Monday, May 17, 2010

Back from CVOICE Class

Last week I attended a Global Knowledge course CVOICE (passing the exam gets you a CCNA Voice, and it's also apart of the CCVP curriculum). Overall it was a pretty good class, and I had a great teacher (Patrick Le).

The class went over a lot of the basics, giving a broad overview of POTS telephony and VoIP. We started out going over the basics of POTS, and configuring T1 CAS and ISDN PRIs. We then moved onto analog phones (FXS ports) being transferred over an IP WAN using VoIP with H.323 and SIP signaling. Unfortunately we never moved onto VoIP phones in lab, but we were given lecture on how it works. The class then went quite a bit into translations and advanced dial-peers, which Patrick taught quite well. Towards the end of the class we went into COR Lists, and the basics of CUBE (unfortunately ran out of time to lab up CUBE).

My main dislikes about the class were lack of VoIP phone configurations, and the complete lack of Call Manager (a separate course[s], but still would have liked to have some minor hands on with it). Minus those missing components the class was a great overview of Cisco Telephony, I suppose it makes sense since this is the class for CCNA Voice. Definitely helped me out immensely since I have very little real world experience with VoIP and analog phone configurations on Cisco devices. I plan on taking the exam in the next week or so, my lab partner already took it and passed, so I feel pretty good about it since we were on a similar level.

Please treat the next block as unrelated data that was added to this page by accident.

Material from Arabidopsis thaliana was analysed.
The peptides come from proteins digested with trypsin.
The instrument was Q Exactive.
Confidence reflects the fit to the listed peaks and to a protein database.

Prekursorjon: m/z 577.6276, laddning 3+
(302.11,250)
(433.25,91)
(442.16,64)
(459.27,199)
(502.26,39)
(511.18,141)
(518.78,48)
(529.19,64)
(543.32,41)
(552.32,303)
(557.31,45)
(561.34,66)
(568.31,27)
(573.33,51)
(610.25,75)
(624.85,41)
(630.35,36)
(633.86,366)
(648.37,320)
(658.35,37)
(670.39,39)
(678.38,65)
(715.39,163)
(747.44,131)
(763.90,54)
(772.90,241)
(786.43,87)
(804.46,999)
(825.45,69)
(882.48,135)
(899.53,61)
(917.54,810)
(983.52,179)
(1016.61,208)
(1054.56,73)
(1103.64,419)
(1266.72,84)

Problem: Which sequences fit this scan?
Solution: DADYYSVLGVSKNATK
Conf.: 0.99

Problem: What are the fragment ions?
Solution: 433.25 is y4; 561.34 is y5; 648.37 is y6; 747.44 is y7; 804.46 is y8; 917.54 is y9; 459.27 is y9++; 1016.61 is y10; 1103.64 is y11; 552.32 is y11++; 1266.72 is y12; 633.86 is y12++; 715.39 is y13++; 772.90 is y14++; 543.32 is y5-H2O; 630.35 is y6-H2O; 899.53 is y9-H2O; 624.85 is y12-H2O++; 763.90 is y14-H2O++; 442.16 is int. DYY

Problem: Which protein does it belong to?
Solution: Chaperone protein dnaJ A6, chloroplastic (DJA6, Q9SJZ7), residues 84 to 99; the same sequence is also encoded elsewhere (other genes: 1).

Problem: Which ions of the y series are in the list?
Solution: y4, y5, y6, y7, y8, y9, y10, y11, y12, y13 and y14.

Thursday, May 6, 2010

CCIE R&S and Voice OEQs

Some news about Cisco's OEQ section of the CCIE R&S and Voice Lab exams has just started circulating the blogs this morning. It appears that Cisco is removing them from the lab altogether. Comes as a relief to many because of their ambiguity and weight on the exam.

Not exactly surprising as not too long ago there was a bit of an uproar over Cisco's announcement that their 360 training program for CCIEs would give exam candidates a free pass to skip over that section. A bit of a scam I must say on Cisco's part, but at least their getting the point now. Questionable how well that section actually thwarted cheaters anyways.

Source: INE